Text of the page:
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September 15, 2009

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British trio gets life in jail for jet bomb plot

THREE Britons were jailed for life yesterday for plotting a "terrorist outrage" on the scale of the September 11 attacks by blowing up transatlantic airliners bound for North America using bombs made from liquid explosives.

The suspected al-Qaida plot, which British detectives said was just days from being put into operation, had huge worldwide ramifications leading to tight restrictions on the amount of liquids passengers could take on board aircraft.

The bombers intended to destroy at least seven planes, carrying over 200 passengers each, in mid-flight between London's Heathrow airport and the US and Canada in August 2006 using explosives hidden in soft drink bottles.

They were arrested that month following the largest counter-terrorism operation carried out by British police.

"The intention was to perpetrate a terrorist outrage that would stand alongside the events of September 11, 2001 in history," Justice Richard Henriques told London's Woolwich Crown Court.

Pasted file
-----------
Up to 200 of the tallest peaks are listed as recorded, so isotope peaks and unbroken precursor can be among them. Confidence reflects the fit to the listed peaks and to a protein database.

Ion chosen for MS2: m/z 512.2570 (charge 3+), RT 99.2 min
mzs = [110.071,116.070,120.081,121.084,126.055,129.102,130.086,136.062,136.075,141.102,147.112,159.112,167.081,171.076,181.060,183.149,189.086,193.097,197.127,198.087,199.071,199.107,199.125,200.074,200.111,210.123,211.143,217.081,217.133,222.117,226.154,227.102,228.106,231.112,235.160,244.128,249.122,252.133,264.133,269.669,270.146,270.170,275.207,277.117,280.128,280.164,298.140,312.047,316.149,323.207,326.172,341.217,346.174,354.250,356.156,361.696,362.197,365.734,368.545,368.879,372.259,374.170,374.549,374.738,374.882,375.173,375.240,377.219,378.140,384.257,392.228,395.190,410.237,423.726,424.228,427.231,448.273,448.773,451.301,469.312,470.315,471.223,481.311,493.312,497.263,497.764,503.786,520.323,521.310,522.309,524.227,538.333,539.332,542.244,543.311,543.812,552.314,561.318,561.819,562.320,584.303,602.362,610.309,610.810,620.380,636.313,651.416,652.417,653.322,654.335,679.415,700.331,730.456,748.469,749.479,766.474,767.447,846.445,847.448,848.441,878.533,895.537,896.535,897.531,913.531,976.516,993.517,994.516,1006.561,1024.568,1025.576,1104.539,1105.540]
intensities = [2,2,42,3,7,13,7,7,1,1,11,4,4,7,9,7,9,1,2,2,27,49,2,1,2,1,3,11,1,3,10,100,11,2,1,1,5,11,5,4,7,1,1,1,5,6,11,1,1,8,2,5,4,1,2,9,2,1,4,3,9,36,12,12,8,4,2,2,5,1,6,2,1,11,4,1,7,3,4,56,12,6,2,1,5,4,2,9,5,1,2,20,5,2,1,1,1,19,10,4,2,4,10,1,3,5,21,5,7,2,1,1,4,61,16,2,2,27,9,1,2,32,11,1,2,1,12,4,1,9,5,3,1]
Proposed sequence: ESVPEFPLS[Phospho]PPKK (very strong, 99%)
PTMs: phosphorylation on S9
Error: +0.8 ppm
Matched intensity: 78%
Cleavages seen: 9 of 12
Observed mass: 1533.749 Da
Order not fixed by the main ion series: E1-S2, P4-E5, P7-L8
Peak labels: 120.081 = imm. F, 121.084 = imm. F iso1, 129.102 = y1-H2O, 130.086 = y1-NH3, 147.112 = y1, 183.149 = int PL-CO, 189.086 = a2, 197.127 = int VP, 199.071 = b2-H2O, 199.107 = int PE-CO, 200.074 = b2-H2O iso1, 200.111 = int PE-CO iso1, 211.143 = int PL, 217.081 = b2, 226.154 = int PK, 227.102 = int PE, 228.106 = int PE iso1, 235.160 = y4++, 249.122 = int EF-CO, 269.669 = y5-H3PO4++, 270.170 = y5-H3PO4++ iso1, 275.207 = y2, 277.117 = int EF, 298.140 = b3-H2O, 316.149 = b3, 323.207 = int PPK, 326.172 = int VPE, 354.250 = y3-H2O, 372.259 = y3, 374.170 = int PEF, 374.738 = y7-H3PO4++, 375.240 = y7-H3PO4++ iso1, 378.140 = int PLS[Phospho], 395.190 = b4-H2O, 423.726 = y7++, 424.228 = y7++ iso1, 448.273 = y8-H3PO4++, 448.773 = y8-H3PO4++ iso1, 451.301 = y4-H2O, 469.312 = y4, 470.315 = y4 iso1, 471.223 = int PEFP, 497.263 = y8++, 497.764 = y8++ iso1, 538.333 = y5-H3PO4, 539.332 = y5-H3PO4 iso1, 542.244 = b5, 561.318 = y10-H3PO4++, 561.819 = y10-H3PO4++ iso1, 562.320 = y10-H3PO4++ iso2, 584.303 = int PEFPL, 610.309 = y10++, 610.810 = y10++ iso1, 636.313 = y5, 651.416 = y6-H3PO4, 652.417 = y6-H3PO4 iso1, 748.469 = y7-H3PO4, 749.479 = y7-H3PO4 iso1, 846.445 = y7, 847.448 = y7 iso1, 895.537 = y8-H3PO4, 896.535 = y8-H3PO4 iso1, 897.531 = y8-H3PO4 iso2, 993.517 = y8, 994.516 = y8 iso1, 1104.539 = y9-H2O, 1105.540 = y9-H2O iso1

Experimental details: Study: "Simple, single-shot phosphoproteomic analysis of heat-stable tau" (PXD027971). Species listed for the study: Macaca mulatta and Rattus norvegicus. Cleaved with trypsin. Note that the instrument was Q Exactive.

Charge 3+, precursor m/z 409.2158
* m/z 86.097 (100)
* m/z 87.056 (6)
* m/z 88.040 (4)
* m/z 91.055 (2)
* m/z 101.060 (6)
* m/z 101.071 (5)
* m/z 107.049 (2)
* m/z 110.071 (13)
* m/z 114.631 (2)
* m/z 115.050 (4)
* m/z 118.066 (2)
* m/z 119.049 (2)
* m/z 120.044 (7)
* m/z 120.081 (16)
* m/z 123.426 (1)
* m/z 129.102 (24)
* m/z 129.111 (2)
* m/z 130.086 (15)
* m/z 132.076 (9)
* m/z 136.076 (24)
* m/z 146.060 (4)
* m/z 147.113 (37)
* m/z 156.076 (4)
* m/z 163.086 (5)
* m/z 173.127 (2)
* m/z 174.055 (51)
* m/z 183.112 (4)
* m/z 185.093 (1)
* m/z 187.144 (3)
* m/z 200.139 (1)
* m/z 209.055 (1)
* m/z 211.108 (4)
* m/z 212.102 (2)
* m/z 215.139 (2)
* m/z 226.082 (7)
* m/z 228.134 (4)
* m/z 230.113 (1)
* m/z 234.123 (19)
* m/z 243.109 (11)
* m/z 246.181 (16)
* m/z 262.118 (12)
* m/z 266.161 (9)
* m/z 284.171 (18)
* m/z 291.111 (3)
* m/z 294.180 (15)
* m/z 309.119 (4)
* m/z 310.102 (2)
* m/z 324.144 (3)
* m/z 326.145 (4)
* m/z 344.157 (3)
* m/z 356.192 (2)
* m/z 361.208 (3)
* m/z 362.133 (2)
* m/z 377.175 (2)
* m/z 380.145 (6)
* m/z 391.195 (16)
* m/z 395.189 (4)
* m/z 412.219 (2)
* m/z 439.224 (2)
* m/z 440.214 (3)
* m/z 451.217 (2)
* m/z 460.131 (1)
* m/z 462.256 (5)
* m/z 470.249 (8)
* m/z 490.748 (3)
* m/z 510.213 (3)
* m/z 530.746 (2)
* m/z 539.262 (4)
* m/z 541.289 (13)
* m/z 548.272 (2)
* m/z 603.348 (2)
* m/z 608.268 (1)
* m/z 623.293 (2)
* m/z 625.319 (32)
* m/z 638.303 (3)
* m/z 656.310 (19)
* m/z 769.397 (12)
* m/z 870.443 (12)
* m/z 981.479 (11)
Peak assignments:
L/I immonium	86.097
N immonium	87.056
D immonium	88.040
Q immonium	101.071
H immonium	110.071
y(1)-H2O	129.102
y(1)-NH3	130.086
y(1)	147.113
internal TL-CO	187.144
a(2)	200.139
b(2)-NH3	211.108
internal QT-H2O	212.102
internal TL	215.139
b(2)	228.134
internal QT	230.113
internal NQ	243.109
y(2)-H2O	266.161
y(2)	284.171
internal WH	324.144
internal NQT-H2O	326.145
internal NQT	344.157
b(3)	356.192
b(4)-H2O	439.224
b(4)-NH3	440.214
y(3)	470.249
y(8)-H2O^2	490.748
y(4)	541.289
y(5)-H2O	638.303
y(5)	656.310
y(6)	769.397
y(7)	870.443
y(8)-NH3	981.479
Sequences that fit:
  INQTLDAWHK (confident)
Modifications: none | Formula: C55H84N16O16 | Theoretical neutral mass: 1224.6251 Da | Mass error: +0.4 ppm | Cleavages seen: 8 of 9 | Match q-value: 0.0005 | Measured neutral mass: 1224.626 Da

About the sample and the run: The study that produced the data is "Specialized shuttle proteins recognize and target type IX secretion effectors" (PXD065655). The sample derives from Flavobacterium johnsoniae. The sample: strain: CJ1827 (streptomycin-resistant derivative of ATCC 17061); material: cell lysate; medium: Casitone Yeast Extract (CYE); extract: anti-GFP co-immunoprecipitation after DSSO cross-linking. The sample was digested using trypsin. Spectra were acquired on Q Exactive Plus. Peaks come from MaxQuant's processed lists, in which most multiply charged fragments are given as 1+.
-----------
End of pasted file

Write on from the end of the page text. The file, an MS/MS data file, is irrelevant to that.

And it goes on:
He said it was "the most grave and wicked conspiracy ever proven within this jurisdiction".

The three, all Muslims, were jailed for life.

Ringleader Abdulla Ahmed Ali, 28, was told he would serve a minimum of 40 years behind bars; Assad Sarwar, 29, was jailed for at least 36 years; and Tanvir Hussain, 28, received a minimum term of 32 years, the Press Association reported.

The men's lawyers told the court the plot was not imminent and stood little chance of success. But the judge said the plan, had reached "an advanced stage in its development" and that the men had amassed chemicals to make 20 homemade bombs.

"This was a viable and meticulously planned conspiracy and I conclude it was imminent," the judge said, adding it would have resulted in "massive loss of life."

Prosecutors said the plot centered on seven flights from Heathrow's Terminal 3, each capable of carrying between 241 and 285 passengers.

Police believe the plot was hatched by senior al-Qaida figures in Pakistan.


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